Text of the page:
More than half a century later, in the late 1960s, a British odd-jobber and Titanic obsessive named Doug Woolley captured headlines with a scheme that was almost as outlandish as that of Charles Smith. He would attach 200 deflated pontoons all around the Titanic‘s hull. Then they would be filled with hydrogen which would be extracted from the surrounding seawater via electrolysis, and the ship would rise majestically to the surface like the mother of all hot-air balloons. He said the whole operation would cost about £4.8 million and could be accomplished within one year.

To say that Woolley lacked qualifications in deep-sea salvage hardly begins to state the case. He was working in a pantyhose factory at the same time that he was holding press conferences about raising the Titanic. He had never personally sailed farther than the width of the English Channel, and was conducting what he insisted were groundbreaking experiments in electrolysis in his dingy flat’s bathtub. And he was rather putting the cart before the horse anyway, given that no one knew precisely where the Titanic lay; whereas Charles Smith had at least made some attempt to address that part of the problem, Woolley just took it on faith that it would turn up when he started to look around for it.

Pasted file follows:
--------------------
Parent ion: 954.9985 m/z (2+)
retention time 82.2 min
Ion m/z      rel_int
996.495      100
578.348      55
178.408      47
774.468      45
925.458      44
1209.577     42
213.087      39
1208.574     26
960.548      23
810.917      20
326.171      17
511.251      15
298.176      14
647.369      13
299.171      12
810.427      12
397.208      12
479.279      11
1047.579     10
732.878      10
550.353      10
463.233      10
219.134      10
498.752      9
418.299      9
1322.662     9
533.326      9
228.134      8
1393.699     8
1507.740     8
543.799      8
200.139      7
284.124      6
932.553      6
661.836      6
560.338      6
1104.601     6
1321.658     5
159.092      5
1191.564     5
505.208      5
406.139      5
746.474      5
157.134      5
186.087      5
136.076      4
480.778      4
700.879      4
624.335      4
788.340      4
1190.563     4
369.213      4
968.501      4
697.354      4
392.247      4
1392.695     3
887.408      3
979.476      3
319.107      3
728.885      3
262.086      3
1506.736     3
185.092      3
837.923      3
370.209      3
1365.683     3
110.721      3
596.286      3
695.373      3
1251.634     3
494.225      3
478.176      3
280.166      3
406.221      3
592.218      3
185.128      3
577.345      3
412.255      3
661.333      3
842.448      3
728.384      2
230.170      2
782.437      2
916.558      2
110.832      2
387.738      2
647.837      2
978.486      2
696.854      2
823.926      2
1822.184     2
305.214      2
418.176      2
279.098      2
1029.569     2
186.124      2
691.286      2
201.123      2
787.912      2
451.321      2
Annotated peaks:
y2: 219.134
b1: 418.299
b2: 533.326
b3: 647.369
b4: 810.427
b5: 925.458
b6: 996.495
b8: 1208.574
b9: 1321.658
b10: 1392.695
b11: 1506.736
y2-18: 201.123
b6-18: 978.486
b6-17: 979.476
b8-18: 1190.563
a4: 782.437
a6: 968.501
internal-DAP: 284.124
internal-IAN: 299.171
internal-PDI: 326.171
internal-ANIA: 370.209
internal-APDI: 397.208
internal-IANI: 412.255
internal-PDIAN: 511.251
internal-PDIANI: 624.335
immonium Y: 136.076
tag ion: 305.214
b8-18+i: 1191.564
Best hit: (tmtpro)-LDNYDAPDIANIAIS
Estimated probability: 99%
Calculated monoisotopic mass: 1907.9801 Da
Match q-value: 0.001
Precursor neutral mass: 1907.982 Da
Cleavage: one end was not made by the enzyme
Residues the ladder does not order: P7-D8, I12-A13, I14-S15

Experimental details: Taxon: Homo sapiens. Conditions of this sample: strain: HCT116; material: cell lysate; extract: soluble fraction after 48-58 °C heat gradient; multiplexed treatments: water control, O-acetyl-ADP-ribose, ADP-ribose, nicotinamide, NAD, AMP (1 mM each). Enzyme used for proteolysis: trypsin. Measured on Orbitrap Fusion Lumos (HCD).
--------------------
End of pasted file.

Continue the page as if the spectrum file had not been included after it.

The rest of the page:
Wooley’s dream never had a chance in the real world, but the world of fiction was another matter. In 1976, the American author Clive Cussler published the third of what would become many pulpy adventure novels featuring his hero Dirk Pitt, a sort of Tom Swift for grown-ups. The novel was called Raise the Titanic!, and had a plot involving byzanium, a precious (and fictional) mineral, a radioactive power source whose potential dwarfs that of uranium or plutonium, whose only known reserves happened to be aboard the Titanic on that fateful night. Pitt and his friends concoct a plan for raising the ship — why they don’t just try to raise the byzanium in its hold is never adequately explained — that bears distinct similarities to Doug Woolley’s scheme: they will seal off the interior of the ship and pump it full of compressed air to cause it to float to the surface. This they succeed in doing, fighting off Soviet saboteurs all the while.

The novel became a bestseller, whereupon Hollywood made it into a big-budget summer movie in 1980. The scale model of the Titanic that was constructed for the film’s climactic scene of the ship breaking the ocean’s surface cost $7 million, as much as the original vessel when not adjusting for inflation. But surprisingly, even the Titanic name and a titanic budget worthy of the ship couldn’t save the film; it was savaged by critics, and turned into a box-office bomb. “It would have been cheaper to lower the Atlantic,” quipped its producer Lew Grade later.